Friday, October 5, 2012

Teddy Roosevelt

In the past few weeks, I've been using this blog and other social networking to get out some feelings I have about my mother's heath.  She is seriously ill, but has an excellent chance of recovery - the doctor say the course of medicine she is on has a 70% recovery record.  Truth is though, my mom is 82 and the medicine is supposed to make her sick along with making her better.  She is this little southern woman who lately has seen even smaller as her health has failed.

The good news is that women in our family live to a ripe old age.  My grandmother lived almost to 100 and mom has 4 sisters all of whom are either in their eighties or close to it. With any luck and some providence, I should get to enjoy my mother's company, if not for many, at least for a few years to come.

Which strangely enough, brings up the subject of Teddy Roosevelt.

Recently I had lunch with a friend, and a fan of Bonnie Pinkwater.  We'd been corresponding and trading lunches since last March when we'd run into each other at Left Coast Crime in Sacramento.  While enjoying a meal at the Garden of the Gods Trading Post, he shared the titles of a few good books he'd enjoyed in the past year.  One of them was 'River of Doubt'by Candice Millard.  The book is non-fiction and relates the 1000 mile journey the past president took on an unexplored tributary of the Amazon.  I am currently reading - actually listening to - the book in my car.

Now, I am a student of history, minored in the subject in college.  I know the usual stuff about Teddy and maybe some not so usual stuff.

Face on Mount Rushmore

"Talk softly, but carry a big stick"  His response to the Barbary pirates who were plaguing American ships.  Think 'From the Halls of Montezuma, to the shores of Tripoli.'

Twenty-Sixth president of the United States of America.  Youngest in history.

Leader of the 'Rough Riders' in the Spanish American War.  Led the famous charge up San Juan Hill.

Came from a prominent New York family, was Chief of Police of New York City.  Was instrumental in cleaning up the corruption that had become rampant in the police ranks.

Was asthmatic and did rigorous exercise to get over his infirmities.  A practice he continued all the days of his life.

Boxed in college and had a boxing ring set up in the White House.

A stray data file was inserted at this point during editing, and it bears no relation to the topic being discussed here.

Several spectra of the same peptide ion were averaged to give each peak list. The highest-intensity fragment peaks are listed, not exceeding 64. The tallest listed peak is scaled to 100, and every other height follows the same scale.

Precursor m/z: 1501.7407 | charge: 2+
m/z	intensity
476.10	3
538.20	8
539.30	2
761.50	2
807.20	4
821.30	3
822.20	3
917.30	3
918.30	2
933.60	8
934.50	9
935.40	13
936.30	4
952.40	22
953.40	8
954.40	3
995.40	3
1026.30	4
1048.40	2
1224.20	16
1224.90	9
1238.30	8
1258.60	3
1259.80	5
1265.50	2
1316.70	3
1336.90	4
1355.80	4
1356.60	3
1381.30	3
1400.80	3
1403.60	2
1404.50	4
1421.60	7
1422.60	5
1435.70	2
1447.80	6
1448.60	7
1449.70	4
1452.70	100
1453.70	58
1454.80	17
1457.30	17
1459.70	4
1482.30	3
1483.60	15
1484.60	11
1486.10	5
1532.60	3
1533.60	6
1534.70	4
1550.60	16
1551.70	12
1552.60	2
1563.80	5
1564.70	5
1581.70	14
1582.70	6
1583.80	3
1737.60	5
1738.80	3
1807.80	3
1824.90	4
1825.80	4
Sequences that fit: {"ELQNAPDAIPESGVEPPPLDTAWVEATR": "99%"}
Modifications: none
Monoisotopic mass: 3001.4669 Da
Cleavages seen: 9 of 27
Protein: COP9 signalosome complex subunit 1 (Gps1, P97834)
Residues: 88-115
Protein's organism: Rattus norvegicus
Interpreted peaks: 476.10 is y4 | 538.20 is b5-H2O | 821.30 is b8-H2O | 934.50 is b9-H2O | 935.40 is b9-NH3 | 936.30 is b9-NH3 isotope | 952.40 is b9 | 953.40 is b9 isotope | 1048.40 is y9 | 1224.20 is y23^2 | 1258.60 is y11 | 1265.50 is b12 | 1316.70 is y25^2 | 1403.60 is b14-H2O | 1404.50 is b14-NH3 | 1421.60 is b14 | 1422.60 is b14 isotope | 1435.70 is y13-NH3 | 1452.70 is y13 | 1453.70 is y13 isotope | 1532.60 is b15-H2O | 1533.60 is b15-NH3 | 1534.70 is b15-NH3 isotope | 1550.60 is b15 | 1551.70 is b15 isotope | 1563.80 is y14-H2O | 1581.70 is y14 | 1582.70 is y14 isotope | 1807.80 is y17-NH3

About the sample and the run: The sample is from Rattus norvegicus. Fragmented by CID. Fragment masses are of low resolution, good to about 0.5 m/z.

Came out west to clear his head when tragedy struck him or the people he loved.  We'll visit this theme again in a minute.

Was one of the premier naturalists of his time and donated to the collections of the famous museums of his day.

Tried and failed to run for a third term of presidency (losing to Woodrow Wilson) in the Progressive or "Bull Moose Party'.

Was instrumental in setting up the National Park system we enjoy to this day.

All of which is fascinating, but it isn't the reason for this post.  I began it speaking of my mother and her recent struggles with her health.  While I am confident she will beat this round of cancer, She is eighty-two and my father died at eighty-one.  Someday, I will have to live in a world where this sweet women doesn't call me weekly on the phone.

So here's the reason for this post.  In 1884 Teddy Roosevelt lost not only his wife but also his beloved mother.  And not just in the same year but in the same day.  I can only imagine the grief he felt at this monumental loss.

Here was a man who played out life on a national stage, was the hero of millions, was one of the most popular presidents ever to hold the office and he was powerless in face of these twin tragedies.

So here's the thing.  Life throws hard things at you sometimes.  Sometimes those hard things threaten to overwhelm.  Sometimes, you just feel like going off to a dark place to weep.  And I suppose that's okay.

For a while.

But in the end, Roosevelt remarried, raised four children, and got on with his life.  I don't know about you but this makes me hopeful that all of us can do the same.

Life is good.


  1. It's funny how much your mindset about age plays into how long you live. My family's life span tends to run into the 90's, and my dad, at 70, still acts like he's 50. But my mother-in-law acted like a little old lady for years before she died at the ripe old age of 52. I hope everything goes well for your mom and you get to enjoy her for many more years to come.

  2. Thank you. I hope so too. What's really cool is that she's acting all cranky now. Just like a little kid saying "I can do it myself." I haven't the heart to tell her that I find it cute.